SQL is an abbreviation for a Structured Query Language and pronounced either see-kwell or as separate letters. The spread of dynamic websites on the World Wide Web today is largely due to the possibility for their content to be handled through databases. Database management is a complicated process, which has been considerably rationalized by the SQL programming language. As its full name (Structured Query Language) implies, SQL is responsible for querying and editing information stored in a certain database management system.
SQL CREATE TABLE
CREATE TABLE statement is used for creating tables in a database. Tables are organized in rows and columns. Where columns are the attributes and rows are known as records.
CREATE TABLE table_name( column1 datatype, column2 datatype, column3 datatype, ..... column datatype, PRIMARY KEY( one or more columns ) );
CREATE TABLE Example
CREATE TABLE Employees ( EmpID INT NOT NULL, FirstName VARCHAR(50) NOT NULL, LastName VARCHAR(50) NOT NULL, Age INT NOT NULL, EmailID VARCHAR(50) NOT NULL, PhoneNo INT NOT NULL, City VARCHAR(25) NOT NULL, PRIMARY KEY (EmpID) );
The above statement would create a table named “Employees” in the database having the primary key as “EmpID”.
Note: Since EmpID is a primary key it cannot have duplicate values as this column is used for identifying the unique record (row) from the table.
INSERT INTO Statement
The INSERT INTO statement of SQL is used to insert a new row in a table. There are two ways of using the recordset INSERT INTO statement for inserting rows:
Only values: The first method is to specify only the value of data to be inserted without the column names.
INSERT INTO table_name VALUES (value1, value2, value3,…);
INSERT INTO Employees VALUES ('102','Kazim','Mohd','24','email@example.com','1190702985','Delhi'), ('156','Brijesh','Sharma','30','firstname.lastname@example.org','1187665892','Agra'), ('148','Sakshi','Aswal','25','email@example.com','1196583701','Bengaluru');
Column names and values both: In the second method we will specify both the columns which we want to fill and their corresponding values.
INSERT INTO table_name (column1, column2, column3,..) VALUES ( value1, value2, value3,..);
INSERT INTO Employees ( EmpID, FirstName, LastName, Age, EmailID, PhoneNo, City ) VALUES ('121','Alok','Awasthi','27','firstname.lastname@example.org','1149484126','Kanpur'), ('265','Bishwajeet Kumar','Singh','25','email@example.com','1186573520','Noida'), ('164','Nazim','Mohd','22','firstname.lastname@example.org','1109648295','Mumbai'), (‘312’,’Raman’,’Kumar’,’32’,’email@example.com’,’1186047397’,’Kolkata’);
A SQL join is an SQL clause that is used to join records from two or more tables in a database. The records from the tables are combined by a common attribute that the tables share, resulting in a single record set. This record set can be inserted into a temporary table to be stored and used. You can also specify additional criteria in the join to filter out records (besides sharing the common attribute).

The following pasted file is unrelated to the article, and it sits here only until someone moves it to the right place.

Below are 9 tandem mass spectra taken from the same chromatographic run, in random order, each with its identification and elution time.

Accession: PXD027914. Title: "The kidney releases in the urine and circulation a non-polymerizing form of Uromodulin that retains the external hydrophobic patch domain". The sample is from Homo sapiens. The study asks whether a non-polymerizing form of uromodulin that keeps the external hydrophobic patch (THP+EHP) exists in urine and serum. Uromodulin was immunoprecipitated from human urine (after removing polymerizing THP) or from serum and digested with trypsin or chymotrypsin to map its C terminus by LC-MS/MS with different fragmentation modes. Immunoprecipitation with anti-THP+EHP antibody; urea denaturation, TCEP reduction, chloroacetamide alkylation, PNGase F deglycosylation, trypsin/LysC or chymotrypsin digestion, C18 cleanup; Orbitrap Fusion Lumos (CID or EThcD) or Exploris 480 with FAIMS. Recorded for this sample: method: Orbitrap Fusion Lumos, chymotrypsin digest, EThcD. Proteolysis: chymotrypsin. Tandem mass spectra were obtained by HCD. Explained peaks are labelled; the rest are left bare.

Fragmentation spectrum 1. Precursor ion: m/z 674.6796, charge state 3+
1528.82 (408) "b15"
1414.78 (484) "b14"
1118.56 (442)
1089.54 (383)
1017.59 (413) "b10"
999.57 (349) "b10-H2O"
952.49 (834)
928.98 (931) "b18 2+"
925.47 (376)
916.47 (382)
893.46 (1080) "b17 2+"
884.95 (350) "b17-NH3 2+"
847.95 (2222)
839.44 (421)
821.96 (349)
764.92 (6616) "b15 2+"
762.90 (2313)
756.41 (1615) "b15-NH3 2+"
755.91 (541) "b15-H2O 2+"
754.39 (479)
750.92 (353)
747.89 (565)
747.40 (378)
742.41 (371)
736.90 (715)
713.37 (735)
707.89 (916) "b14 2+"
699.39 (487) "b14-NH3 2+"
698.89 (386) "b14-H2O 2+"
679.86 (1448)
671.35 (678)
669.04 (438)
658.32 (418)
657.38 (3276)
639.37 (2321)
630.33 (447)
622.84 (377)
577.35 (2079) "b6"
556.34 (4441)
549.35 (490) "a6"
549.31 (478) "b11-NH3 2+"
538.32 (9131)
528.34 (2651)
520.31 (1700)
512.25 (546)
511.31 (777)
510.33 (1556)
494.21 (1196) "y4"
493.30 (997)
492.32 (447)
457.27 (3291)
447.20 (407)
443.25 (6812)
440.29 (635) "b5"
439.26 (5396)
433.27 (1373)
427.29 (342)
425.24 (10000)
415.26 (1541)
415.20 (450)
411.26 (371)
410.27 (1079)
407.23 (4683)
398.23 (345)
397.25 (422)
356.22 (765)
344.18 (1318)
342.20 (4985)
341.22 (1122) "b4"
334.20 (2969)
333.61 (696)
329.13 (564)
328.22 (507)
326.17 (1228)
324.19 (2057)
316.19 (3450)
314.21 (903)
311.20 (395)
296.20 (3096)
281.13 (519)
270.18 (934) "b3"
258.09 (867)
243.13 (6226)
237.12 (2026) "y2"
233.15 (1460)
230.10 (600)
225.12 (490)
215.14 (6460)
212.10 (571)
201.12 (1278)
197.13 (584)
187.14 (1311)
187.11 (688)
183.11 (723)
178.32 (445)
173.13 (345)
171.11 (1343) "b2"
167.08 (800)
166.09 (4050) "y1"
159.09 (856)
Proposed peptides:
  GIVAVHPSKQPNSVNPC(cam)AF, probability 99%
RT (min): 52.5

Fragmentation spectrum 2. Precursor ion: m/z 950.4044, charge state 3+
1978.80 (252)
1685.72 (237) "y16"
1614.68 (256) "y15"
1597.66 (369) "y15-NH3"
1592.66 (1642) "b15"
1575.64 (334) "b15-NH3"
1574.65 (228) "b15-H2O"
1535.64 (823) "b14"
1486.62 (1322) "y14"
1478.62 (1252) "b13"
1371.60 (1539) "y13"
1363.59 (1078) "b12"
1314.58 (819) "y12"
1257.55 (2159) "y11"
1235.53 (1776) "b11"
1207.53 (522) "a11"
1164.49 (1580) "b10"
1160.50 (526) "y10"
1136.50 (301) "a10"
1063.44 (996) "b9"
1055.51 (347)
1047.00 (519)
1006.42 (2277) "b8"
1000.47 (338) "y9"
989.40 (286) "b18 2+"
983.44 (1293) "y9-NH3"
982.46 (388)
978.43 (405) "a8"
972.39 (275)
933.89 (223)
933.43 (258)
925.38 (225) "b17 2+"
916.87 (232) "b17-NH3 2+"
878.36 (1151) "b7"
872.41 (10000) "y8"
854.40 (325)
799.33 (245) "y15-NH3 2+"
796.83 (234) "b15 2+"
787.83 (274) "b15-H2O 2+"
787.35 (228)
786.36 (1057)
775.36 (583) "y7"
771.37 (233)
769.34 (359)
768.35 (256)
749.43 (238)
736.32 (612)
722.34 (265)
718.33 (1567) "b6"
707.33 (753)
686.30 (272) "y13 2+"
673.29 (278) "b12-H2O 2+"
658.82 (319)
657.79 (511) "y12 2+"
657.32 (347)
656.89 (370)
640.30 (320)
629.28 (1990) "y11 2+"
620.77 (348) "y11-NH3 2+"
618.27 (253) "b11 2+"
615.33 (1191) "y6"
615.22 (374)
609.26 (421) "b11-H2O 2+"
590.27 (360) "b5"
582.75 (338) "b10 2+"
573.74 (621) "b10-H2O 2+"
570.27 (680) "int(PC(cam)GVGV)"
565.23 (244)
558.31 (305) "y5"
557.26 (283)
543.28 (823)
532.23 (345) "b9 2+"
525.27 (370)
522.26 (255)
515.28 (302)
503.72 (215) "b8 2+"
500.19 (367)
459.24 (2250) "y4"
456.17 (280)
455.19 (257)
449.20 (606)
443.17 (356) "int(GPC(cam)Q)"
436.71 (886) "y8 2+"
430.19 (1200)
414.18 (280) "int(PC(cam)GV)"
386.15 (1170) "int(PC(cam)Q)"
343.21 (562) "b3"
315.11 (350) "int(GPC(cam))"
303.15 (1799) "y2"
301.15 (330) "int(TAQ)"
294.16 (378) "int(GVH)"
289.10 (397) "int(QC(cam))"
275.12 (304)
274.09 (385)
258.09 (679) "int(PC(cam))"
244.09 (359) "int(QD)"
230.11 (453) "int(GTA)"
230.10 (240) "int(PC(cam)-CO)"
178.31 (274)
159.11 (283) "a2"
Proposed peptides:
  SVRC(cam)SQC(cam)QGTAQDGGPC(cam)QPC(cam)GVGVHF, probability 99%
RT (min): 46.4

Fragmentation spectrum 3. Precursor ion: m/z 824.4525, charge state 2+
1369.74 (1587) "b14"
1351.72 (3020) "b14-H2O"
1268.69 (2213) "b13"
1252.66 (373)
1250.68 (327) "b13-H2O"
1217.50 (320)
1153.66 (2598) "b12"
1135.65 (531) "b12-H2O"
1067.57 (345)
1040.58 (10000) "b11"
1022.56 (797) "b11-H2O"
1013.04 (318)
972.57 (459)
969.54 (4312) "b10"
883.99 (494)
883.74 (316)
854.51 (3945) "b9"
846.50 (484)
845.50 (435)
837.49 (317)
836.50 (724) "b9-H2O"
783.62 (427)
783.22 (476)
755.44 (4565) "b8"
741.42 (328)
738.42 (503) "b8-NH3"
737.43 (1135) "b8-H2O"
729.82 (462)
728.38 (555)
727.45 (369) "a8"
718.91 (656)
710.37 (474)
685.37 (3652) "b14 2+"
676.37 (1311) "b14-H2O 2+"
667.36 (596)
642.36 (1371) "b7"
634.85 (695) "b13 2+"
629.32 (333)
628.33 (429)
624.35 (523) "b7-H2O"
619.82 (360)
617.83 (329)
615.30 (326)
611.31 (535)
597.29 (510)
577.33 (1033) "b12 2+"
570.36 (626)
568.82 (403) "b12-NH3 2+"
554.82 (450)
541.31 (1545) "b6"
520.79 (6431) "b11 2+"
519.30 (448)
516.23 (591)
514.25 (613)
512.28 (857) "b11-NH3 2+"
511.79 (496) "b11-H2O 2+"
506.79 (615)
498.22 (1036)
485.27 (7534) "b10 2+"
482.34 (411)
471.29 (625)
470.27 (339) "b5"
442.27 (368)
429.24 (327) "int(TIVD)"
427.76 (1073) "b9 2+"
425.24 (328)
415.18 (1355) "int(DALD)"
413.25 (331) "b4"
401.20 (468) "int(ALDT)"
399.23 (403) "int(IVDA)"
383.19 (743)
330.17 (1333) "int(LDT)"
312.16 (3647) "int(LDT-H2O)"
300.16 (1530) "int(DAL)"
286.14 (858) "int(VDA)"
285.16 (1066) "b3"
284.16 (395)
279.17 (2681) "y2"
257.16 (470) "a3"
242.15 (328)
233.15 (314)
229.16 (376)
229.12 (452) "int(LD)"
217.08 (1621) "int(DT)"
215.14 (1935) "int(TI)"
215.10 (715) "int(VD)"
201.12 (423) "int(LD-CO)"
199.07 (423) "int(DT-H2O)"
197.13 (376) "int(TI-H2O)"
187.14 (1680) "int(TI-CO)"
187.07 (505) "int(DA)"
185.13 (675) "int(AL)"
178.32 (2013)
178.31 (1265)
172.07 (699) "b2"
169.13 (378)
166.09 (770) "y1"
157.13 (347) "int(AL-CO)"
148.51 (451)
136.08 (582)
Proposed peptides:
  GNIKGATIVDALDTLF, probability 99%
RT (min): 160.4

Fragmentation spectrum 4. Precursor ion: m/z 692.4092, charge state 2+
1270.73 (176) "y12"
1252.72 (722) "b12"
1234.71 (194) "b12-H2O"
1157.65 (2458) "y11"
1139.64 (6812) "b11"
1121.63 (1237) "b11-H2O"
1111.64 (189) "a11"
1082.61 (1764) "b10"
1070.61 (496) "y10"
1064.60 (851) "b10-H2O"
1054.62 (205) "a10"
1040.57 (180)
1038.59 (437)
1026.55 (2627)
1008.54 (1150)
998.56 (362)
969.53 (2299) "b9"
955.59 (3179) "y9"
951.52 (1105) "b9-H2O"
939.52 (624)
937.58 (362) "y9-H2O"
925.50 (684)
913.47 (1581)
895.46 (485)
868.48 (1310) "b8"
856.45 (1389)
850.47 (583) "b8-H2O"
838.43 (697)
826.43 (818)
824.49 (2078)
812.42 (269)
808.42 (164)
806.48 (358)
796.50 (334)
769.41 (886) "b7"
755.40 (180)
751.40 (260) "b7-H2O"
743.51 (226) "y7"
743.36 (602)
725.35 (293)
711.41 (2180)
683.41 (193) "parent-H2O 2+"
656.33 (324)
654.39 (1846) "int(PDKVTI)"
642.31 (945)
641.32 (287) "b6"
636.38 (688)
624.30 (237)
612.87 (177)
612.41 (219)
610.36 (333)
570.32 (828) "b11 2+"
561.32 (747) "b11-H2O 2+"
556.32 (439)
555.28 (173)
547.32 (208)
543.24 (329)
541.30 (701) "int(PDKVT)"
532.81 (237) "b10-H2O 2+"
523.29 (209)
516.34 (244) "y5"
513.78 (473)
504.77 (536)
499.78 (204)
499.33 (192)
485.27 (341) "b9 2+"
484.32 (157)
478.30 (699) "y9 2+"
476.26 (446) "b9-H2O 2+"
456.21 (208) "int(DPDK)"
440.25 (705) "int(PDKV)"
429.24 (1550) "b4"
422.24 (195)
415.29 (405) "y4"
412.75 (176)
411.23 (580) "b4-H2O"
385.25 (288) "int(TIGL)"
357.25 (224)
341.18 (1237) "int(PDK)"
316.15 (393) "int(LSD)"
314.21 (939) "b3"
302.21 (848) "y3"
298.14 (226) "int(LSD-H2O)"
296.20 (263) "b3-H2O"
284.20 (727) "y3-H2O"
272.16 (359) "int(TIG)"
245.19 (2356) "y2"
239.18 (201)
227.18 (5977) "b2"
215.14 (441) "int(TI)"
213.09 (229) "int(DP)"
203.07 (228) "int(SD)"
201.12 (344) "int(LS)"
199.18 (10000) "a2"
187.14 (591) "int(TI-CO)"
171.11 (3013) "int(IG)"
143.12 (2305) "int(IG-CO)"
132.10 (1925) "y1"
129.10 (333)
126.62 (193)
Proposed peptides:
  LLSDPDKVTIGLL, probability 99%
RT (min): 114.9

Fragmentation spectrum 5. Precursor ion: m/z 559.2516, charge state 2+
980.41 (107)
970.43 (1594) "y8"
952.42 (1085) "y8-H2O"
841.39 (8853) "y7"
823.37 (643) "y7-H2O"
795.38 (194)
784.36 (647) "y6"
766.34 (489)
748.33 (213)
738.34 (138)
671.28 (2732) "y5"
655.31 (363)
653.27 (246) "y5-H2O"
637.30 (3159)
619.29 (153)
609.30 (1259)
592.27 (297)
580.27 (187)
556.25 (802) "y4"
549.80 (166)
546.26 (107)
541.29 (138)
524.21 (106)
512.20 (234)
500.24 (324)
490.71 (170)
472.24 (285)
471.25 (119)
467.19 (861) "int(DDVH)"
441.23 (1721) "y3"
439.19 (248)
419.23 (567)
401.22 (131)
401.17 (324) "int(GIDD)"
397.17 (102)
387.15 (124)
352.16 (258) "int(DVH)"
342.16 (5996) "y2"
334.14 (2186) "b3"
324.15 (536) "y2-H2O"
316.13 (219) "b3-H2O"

Types of JOINS
- SQL INNER JOIN (JOIN)
- SQL LEFT OUTER JOIN (LEFT JOIN)
- SQL RIGHT OUTER JOIN (RIGHT JOIN)
- SQL FULL OUTER JOIN (FULL JOIN)
Let us look into each one of them. For your better understanding of this concept, I will be considering the following three tables to show you how to perform the Join operations on such tables.
Inner join is the most commonly used. It only combines records from the two tables if they both match the join condition (share a common attribute). This joins work best when referential integrity is enforced in the database, especially on primary and foreign keys.
SELECT Table1.Column1,Table1.Column2,Table2.Column1,Table2.Column2,.... FROM Table1 INNER JOIN Table2 ON Table1.MatchingColumnName = Table2.M
SELECT Employees.EmpID, Employees.FirstName,Projects.ProjectID,Projects.ProjectName,Projects.ProjectStartDate FROM Employees INNER JOIN Projects ON Employees.EmpID=Projects.EmpID;
The left join means that the join will favor the left listed (first listed) table. Favoring the table means that all results from that table will be shown in the result, whether or not they match the joined table on the condition. If they do not match any rows in the joined table, they will be attached to null columns.
SELECT Table1.Column1,Table1.Column2,Table2.Column1,Table2.Column2.... FROM Table1 LEFT JOIN Table2 ON Table1.MatchingColumnName = Table2.MatchingColumnName;
SELECT Employees.EmpID, Employees.FirstName, Projects.ProjectID, Projects.ProjectName FROM Employees LEFT JOIN Projects ON Employees.EmpID = Projects.EmpID ;
A right join returns all rows from the RIGHT-hand table specified in the ON condition and only those rows from the other table where the joined fields are equal (join condition is met).
SELECT Table1.Column1,Table1.Column2,Table2.Column1,Table2.Column2.... FROM Table1 RIGHT JOIN Table2 ON Table1.MatchingColumnName = Table2.MatchingColumnName;
SELECT Projects.ProjectID,Projects.ProjectName,Clients.ClientID,Clients.ClientName FROM Projects RIGHT JOIN Clients ON Projects.ClientID = Clients.ClientID;
A full join means that both tables are favored, so all rows from each table will be listed in the result regardless of whether they match any rows in the other table. In practice, these joins are fairly rare.
SELECT Table1.Column1,Table1.Column2,Table2.Column1,Table2.Column2,.... FROM Table1 FULL JOIN Table2 ON Table1.MatchingColumnName = Table2.MatchingColumnName;
SELECT Projects.ProjectID,Projects.ProjectName,Clients.ClientID,Clients.ClientName FROM Projects FULL JOIN Clients ON Projects.ClientID = Clients.ClientID;
SQL joins are commonplace in the database world as normalized databases contain many tables. Without them, there would not be an efficient way to retrieve the data that you are looking for. Utilizing the four types will help you write better queries, and retrieve the proper data efficiently.